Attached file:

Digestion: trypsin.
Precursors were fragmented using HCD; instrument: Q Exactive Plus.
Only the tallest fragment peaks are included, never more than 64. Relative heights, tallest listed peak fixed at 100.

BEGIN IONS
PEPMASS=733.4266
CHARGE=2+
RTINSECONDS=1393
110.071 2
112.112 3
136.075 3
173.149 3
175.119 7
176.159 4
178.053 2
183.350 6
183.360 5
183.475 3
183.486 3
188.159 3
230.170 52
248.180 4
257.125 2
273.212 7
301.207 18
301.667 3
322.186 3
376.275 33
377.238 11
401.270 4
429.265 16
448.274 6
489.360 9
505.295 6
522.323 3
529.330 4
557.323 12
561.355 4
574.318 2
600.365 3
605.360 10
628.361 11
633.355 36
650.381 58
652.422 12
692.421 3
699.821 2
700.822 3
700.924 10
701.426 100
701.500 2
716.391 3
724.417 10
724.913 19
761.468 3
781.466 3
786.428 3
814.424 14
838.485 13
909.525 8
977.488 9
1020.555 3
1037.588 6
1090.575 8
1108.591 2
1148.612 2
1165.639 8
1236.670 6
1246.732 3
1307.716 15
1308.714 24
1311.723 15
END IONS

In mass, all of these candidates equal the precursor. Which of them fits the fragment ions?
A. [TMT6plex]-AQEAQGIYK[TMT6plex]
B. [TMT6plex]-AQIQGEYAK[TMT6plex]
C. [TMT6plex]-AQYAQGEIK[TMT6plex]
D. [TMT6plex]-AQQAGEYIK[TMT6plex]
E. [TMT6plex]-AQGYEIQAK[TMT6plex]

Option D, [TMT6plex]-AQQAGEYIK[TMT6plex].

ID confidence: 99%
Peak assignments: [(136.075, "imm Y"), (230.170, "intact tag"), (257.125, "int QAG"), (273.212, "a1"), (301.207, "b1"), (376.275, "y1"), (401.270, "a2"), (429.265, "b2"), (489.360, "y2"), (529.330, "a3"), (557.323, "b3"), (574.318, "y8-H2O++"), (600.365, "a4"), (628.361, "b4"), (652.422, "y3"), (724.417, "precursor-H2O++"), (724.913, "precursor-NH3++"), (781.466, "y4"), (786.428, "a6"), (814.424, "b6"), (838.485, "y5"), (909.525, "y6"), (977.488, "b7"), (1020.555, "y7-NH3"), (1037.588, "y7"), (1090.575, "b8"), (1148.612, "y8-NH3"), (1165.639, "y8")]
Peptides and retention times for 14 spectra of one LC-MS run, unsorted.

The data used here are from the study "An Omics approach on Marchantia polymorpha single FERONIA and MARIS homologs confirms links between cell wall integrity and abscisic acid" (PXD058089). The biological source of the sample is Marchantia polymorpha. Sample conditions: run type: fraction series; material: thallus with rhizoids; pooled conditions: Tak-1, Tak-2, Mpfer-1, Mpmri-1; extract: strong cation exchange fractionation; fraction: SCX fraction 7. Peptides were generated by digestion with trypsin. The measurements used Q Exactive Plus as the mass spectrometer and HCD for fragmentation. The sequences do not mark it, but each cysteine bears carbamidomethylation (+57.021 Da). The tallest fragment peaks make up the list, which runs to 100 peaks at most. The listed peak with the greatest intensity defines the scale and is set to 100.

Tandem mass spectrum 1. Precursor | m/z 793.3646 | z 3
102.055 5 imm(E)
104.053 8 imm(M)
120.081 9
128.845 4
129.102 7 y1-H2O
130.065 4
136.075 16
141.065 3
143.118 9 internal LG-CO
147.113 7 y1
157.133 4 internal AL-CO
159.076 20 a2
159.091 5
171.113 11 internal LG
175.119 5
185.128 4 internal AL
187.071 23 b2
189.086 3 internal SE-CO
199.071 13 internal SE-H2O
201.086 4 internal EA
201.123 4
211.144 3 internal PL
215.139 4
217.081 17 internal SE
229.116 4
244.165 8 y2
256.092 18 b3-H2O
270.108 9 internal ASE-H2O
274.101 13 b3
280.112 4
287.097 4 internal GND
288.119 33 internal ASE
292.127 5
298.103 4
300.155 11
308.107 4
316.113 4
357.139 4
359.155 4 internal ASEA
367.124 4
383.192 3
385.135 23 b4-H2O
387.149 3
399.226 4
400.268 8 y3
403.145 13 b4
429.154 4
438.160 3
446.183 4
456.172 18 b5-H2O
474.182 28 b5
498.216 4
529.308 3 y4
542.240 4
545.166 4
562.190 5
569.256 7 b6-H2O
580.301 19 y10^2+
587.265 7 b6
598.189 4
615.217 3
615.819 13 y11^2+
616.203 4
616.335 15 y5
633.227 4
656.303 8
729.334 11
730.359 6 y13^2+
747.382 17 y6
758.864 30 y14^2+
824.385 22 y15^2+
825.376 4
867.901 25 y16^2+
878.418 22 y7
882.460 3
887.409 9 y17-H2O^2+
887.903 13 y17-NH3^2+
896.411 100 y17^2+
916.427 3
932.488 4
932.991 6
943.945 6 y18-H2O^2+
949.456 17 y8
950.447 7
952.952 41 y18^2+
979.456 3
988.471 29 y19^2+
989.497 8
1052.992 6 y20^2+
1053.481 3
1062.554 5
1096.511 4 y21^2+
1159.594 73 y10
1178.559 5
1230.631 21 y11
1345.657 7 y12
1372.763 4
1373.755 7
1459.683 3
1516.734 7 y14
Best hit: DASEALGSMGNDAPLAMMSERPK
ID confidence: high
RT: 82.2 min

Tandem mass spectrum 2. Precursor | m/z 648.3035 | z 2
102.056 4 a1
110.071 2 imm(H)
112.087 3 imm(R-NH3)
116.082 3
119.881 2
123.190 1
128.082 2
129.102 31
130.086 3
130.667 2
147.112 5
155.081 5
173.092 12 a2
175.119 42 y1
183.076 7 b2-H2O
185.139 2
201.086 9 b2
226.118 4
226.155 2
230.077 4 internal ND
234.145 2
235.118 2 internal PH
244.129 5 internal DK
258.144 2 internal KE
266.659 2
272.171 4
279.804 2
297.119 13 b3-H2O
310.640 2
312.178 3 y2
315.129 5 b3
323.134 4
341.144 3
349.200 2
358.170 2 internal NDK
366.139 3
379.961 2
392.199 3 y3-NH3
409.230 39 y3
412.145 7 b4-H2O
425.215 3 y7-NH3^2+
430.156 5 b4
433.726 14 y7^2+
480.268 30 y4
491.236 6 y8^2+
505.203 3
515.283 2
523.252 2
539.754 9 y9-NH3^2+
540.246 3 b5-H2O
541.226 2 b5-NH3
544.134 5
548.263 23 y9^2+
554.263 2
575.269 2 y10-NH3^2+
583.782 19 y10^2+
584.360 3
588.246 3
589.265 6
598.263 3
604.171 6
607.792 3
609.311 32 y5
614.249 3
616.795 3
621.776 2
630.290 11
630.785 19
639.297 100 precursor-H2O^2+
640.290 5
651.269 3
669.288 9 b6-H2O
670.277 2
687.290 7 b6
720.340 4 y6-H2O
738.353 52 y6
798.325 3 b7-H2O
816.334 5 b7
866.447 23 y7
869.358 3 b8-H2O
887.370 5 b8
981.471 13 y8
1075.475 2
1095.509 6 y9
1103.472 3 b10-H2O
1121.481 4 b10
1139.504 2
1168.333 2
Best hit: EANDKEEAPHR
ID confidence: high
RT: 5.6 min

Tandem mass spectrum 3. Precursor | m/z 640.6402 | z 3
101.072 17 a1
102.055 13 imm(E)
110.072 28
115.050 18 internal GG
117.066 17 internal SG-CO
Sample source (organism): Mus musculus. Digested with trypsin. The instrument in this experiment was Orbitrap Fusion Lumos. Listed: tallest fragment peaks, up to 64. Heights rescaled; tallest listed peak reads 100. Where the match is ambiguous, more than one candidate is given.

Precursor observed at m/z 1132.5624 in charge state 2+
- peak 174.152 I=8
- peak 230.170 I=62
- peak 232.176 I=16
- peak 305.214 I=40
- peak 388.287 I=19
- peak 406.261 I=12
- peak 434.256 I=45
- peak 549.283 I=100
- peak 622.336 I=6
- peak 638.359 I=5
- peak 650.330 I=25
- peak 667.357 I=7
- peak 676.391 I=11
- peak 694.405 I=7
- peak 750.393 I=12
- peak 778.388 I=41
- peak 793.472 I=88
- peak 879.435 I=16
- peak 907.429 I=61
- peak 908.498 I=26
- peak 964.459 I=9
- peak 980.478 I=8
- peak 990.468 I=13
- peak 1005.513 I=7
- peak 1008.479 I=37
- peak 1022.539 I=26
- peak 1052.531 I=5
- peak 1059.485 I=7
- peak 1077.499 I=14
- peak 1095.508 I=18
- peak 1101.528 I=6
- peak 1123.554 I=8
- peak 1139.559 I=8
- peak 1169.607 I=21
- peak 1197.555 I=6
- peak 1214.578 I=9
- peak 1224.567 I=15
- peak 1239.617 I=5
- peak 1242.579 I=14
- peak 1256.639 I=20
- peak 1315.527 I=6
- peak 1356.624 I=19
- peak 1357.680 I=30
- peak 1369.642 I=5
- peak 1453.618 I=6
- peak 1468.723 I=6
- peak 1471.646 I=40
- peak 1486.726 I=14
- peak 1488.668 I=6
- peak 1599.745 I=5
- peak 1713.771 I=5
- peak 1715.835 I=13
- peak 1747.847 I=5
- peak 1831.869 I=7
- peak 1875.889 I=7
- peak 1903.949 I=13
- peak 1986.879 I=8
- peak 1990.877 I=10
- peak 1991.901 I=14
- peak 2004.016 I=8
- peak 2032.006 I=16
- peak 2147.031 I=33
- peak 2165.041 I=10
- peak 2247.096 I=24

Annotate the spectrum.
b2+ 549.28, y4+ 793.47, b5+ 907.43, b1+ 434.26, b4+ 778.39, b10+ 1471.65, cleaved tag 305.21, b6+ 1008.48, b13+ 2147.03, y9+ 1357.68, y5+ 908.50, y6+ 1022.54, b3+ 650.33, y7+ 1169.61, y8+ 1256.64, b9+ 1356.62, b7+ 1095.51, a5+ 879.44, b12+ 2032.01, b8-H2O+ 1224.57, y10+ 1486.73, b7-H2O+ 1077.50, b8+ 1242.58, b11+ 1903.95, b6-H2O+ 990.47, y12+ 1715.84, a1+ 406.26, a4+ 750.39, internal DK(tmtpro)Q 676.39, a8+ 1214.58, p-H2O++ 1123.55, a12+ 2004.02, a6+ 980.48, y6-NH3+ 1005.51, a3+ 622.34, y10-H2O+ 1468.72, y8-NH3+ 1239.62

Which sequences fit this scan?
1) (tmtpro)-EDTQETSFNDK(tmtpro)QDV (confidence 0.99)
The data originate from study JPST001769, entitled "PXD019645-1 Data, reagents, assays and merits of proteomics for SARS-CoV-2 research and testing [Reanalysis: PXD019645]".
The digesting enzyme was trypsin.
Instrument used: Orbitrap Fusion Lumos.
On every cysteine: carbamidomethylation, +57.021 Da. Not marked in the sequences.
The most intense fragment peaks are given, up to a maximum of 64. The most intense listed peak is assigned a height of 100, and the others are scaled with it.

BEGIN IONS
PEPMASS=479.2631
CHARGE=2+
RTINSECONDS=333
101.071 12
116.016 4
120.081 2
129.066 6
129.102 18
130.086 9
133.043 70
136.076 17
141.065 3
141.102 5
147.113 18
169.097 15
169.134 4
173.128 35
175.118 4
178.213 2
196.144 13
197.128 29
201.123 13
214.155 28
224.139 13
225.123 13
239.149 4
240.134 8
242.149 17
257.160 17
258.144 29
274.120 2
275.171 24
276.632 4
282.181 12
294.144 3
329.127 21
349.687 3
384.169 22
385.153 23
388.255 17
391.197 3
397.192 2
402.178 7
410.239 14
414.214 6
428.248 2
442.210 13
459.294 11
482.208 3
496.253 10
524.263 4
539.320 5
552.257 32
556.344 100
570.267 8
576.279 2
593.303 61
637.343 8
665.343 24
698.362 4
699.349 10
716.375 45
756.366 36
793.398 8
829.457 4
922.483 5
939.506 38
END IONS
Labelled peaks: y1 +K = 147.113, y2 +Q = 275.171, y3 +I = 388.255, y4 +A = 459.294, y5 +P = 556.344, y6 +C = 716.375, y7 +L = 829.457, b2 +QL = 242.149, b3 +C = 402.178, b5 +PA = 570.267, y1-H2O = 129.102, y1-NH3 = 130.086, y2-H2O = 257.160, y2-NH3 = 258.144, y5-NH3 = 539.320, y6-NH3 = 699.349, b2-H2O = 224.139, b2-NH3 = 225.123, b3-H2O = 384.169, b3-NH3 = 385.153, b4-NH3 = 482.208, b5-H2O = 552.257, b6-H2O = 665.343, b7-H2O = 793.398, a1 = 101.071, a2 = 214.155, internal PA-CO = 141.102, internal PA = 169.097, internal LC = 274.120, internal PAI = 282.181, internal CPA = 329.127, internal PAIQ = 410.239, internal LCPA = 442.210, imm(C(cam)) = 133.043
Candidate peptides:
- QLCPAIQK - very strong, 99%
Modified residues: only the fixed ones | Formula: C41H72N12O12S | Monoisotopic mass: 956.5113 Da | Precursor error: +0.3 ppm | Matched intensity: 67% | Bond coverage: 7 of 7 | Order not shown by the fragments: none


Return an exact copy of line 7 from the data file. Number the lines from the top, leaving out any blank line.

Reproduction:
RTINSECONDS=1393